Second Stage, Or Premonitory Symptoms

The first thing that attracts attention is a peculiar pain of the wounded part, together with slight heat, redness and swelling. The pain is observed to shoot in the course of the nervous trunks, and has in general a rheumatic character. Sometimes, instead of it, there is a stiffness or numbness, or partial palsy. In some cases it is unattended with redness or swelling:-in others, on the contrary, the wound has thoroughly inflamed, and has broken out into suppuration afresh, although healed long before. In some cases these premonitory symptoms have not appeared at all, or have been so slight as to pass unheeded; in a few instances they have not appeared till after the accession of the genuine hydrophobic symptoms;-but in general they are observed from two to five days previous to them.

Third Stage

The first of the actual symptoms of Hydrophobia is a vague feeling of uneasiness and anxiety. The patient finds himself generally unwell; his mind is irritable, and his countenance gloomy; he experiences a succession of chills and flushes, with transient headache; the appetite fails; there is frequently vomiting, and sometimes a well marked accession of fever. Next, the sufferer complains of stiffness of the neck and soreness of the throat, with severe spasmodic pain at the epigastrium,-the respiration also is embarrassed, and frequently interrupted by sighing. But these symptoms are in most cases attributed to cold, and their real nature is not suspected for a day or two, till all on a sudden, on attempting to drink, the patient is seized with a fit of suffocating spasm, and manifests extreme horror at the sight of fluids.

The most prominent symptoms that henceforth present themselves, are three, viz., difficulty of breathing and swallowing;-extreme irritability of the body;-and peculiar disorder of the mind.

The difficulty of breathing and swallowing depends on spasm of the muscles of the pharynx and larynx. Sometimes the patient can swallow neither solids nor liquids; but more frequently the disability extends to liquids only; because they require a greater exertion of those muscles, and are consequently more likely to excite spasm. It is this circumstance that causes the aversion to fluids, and the alarm at the sight of them, which so generally characterize the disease. At first the spasms are excited only by attempts to swallow fluids;-then they are brought on by the sight or thought of them; or by the motions of spontaneous deglutition;-but as the malady advances they recur in frequent paroxysms,-sometimes spontaneously, sometimes excited by the slightest noise or touch. When the paroxysms have become fully developed, they cause the most frightful struggles for breath. All the muscles are convulsed; the face is black and turgid, and the eyeballs protrude from their sockets. They may come on either during inspiration or expiration, but more frequently the latter;-the patient struggling most violently to expel the air that is confined in his chest through the closure of the larynx. In this disease, as in Tetanus, the fatal termination may ensue from suffocation in the middle of a paroxysm, although it more frequently happens during an interval from exhaustion.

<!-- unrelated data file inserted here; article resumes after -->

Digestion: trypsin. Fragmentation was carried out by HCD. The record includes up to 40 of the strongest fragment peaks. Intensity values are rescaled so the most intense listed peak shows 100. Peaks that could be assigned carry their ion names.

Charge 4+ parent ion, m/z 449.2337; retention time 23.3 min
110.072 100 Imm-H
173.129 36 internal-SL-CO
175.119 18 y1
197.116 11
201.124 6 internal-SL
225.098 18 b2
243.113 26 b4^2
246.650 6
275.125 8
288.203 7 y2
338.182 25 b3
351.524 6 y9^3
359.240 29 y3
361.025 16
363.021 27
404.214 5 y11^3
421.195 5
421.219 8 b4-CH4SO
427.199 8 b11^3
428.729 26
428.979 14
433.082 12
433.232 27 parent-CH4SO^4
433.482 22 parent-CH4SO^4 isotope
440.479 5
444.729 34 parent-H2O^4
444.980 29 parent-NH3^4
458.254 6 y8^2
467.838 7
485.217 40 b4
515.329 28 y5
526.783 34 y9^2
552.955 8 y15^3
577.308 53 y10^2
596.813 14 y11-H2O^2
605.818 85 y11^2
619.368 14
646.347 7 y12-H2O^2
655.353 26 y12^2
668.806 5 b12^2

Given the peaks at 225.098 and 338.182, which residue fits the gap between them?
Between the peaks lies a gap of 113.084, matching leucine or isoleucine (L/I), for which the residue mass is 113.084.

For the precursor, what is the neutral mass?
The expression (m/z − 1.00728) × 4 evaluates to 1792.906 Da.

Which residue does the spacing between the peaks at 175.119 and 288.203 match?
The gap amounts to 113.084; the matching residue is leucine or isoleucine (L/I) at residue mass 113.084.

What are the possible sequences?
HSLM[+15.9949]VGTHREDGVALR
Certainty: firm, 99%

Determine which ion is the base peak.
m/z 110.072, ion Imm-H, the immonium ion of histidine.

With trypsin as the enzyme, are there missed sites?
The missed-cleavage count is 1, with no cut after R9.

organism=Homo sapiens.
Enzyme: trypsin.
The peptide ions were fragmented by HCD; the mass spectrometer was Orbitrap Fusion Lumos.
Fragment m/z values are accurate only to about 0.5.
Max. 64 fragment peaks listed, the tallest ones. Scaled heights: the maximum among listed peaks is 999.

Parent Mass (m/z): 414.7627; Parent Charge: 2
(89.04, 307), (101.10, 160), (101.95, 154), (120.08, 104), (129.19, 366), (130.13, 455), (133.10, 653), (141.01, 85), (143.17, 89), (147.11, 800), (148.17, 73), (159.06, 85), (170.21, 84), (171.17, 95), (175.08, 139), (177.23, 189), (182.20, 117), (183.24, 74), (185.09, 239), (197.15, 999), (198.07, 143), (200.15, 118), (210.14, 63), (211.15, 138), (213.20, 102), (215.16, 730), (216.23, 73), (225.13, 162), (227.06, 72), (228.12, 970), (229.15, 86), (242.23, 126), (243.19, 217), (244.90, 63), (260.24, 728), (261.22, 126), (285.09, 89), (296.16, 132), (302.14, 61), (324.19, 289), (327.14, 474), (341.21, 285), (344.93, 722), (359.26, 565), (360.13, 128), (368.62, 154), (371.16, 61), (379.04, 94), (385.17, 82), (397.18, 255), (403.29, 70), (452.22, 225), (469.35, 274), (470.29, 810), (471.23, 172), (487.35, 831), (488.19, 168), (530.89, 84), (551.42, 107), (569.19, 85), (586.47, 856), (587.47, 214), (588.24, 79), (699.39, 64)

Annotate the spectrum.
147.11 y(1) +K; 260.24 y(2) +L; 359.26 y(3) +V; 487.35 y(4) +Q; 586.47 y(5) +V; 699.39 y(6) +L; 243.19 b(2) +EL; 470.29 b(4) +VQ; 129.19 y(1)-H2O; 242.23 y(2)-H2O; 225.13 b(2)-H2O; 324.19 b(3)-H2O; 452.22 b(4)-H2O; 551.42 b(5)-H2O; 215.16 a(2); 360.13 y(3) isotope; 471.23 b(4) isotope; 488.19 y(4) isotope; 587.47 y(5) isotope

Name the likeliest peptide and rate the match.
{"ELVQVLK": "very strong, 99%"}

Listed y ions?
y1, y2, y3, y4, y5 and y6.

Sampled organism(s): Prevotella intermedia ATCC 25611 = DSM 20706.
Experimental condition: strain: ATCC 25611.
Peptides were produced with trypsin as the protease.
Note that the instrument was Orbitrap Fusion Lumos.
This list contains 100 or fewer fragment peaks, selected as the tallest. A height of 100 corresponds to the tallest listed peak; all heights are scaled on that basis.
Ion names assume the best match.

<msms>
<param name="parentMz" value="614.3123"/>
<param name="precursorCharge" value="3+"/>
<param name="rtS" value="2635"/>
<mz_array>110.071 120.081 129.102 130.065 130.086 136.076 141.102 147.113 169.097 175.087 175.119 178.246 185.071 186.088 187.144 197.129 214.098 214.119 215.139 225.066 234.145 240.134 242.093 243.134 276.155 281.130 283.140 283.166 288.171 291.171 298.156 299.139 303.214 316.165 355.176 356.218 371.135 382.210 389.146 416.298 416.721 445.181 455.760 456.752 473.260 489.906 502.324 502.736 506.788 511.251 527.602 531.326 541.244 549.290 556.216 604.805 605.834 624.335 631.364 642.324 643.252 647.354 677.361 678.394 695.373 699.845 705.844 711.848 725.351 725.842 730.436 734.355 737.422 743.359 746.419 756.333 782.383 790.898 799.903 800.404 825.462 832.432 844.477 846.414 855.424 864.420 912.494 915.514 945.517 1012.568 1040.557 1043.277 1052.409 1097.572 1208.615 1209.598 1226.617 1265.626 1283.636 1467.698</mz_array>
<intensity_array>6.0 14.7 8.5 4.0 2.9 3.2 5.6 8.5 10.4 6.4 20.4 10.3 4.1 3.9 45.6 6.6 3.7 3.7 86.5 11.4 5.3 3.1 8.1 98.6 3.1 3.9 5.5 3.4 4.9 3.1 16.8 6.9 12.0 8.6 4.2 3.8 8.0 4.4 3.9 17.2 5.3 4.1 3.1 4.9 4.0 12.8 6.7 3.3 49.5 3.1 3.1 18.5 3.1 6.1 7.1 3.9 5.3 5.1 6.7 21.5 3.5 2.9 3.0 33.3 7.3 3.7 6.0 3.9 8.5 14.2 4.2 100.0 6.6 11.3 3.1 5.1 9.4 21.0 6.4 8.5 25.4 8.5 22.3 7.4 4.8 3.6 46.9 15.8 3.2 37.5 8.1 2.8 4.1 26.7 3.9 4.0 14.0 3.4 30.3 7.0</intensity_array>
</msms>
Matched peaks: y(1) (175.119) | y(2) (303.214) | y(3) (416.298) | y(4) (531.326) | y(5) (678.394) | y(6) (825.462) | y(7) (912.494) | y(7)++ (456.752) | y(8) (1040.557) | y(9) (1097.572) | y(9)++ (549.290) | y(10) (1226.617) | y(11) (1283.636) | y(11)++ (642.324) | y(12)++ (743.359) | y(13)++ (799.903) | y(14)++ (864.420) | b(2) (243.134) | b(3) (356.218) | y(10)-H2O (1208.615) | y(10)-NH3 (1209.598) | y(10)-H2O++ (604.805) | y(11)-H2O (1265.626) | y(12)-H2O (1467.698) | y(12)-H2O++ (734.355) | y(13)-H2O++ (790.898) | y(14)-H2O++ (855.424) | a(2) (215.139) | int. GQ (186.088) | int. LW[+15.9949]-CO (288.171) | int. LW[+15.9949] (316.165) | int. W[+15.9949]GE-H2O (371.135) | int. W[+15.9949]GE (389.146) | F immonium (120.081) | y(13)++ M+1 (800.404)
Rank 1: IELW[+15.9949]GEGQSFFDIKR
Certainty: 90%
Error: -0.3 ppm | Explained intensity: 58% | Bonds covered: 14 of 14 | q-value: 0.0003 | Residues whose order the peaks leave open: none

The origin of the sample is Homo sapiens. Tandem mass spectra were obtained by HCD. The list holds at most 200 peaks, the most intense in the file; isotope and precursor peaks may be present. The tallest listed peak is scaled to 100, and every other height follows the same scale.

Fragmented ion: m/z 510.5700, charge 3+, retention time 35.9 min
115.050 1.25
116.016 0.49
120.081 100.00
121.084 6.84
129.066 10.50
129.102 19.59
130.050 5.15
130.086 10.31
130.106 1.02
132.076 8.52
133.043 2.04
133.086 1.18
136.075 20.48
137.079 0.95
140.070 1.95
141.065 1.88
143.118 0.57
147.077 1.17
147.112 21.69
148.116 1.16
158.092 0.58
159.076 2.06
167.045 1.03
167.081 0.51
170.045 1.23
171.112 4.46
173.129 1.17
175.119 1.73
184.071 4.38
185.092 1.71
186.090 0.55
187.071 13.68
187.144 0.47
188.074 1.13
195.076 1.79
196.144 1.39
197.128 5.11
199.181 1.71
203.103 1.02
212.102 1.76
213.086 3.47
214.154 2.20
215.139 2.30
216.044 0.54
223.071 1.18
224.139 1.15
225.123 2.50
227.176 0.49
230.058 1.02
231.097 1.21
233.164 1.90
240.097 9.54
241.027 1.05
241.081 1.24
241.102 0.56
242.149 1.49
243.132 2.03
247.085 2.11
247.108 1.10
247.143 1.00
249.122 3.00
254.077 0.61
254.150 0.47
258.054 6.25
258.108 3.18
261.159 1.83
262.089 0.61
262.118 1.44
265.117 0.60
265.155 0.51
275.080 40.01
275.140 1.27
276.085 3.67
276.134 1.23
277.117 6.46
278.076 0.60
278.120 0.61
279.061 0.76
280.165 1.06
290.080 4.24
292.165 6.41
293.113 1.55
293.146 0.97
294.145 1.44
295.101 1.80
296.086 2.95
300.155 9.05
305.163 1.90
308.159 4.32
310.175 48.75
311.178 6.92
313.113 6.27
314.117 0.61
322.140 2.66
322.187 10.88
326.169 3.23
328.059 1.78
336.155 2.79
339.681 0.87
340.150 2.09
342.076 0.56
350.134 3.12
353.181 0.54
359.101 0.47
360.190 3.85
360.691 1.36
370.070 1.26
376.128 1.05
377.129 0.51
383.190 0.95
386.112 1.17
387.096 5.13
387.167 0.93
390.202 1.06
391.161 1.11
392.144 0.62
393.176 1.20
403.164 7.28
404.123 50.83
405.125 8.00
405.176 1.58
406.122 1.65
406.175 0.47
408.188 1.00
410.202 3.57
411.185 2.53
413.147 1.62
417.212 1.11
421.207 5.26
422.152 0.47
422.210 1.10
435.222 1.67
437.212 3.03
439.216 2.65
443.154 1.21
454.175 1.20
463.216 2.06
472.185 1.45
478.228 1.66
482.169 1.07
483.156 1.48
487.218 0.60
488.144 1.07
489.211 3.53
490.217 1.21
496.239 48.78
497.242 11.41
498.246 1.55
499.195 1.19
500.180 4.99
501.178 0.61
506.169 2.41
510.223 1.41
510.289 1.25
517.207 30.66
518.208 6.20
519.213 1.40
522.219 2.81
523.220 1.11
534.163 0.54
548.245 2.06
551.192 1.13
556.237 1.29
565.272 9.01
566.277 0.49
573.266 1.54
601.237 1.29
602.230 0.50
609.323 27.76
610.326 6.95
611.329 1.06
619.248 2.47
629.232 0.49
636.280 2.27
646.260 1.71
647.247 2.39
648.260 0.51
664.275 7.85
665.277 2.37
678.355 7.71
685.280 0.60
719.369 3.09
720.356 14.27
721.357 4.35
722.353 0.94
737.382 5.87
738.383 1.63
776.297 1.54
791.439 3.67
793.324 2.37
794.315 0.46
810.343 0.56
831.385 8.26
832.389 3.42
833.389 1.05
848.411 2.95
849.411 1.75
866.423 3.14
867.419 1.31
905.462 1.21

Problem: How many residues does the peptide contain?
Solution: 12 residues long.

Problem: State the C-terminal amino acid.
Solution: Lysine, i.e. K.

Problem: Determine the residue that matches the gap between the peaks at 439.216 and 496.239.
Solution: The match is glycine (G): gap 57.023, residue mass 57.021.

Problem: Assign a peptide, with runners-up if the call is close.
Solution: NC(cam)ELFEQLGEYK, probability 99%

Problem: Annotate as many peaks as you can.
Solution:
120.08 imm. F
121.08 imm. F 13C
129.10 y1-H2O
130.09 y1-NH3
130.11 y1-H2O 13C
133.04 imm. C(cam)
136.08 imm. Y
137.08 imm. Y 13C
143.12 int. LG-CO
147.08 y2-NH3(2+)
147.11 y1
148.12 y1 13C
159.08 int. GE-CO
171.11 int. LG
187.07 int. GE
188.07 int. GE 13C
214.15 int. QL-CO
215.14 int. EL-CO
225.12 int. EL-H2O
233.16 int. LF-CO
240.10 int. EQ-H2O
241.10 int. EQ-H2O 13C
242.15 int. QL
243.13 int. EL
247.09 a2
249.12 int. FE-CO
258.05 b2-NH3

Next to the spasm, the astonishing irritability of the surface of the body is the most prominent symptom of Hydrophobia. The slightest impressions on the senses affect the sufferer most intensely. A look, or a sound;-the opening and shutting of the door of his apartment; the motions of his attendants; the reflections of light from a mirror; the least impression on the skin; the touch of a feather, or impulse of the gentlest current of air, are sufficient to bring on the convulsive fits, and are most earnestly deprecated by the patient.

The state of mind is in most cases extremely characteristic. There appears to be a most profound despair; an utter incapacity for all comfort and consolation; corresponding with the patient's haggard physiognomy and restless movements, and his hurried, desponding tone of voice. He is also in general usually talkative and verbose, as though he attempted to relieve or hide his sufferings by ceaseless conversation. But in some cases he is possessed with wild maniacal fury, and is obliged to be confined in order to prevent injury to himself or others; whilst, as a contrary exception, it occasionally happens, that if he be originally of a strong, resolute mind, he may preserve his composure throughout, and be to the last endued with sufficient courage to attempt drinking, in spite of the impending horrors of suffocation.

Progress And Termination

Where the disease is fully established, its torments are aggravated by extreme thirst; and still more by a peculiar viscid secretion from the fauces, the irritation of which brings on the convulsive fits, and causes a perpetual hawking and spitting-which are very constant symptoms. Not unfre-quently there is vomiting of greenish matter, mixed with blood. As the disease advances, the convulsions increase in frequency and violence; there is constant restlessness and tremor; the lips and cheeks become livid, and perpetually quiver; till at length one fit lasts long enough to exhaust the remaining strength and release the patient from his misery. An entire and remarkable remission (perhaps from the use of medicine) sometimes occurs; and the patient enjoys perfect ease, or perhaps sleeps for some hours; but yet the symptoms return after a time with aggravated violence. Again in some cases there is a perfect calm before dissolution; the patient becomes tranquil, and most of his sufferings vanish or subside;-he can eat, nay, drink or converse with facility; and former objects associated with the excruciating torture of attempting to swallow liquids no longer disturb his feelings. From this calm he sinks into repose, and suddenly waking from his sleep, expires.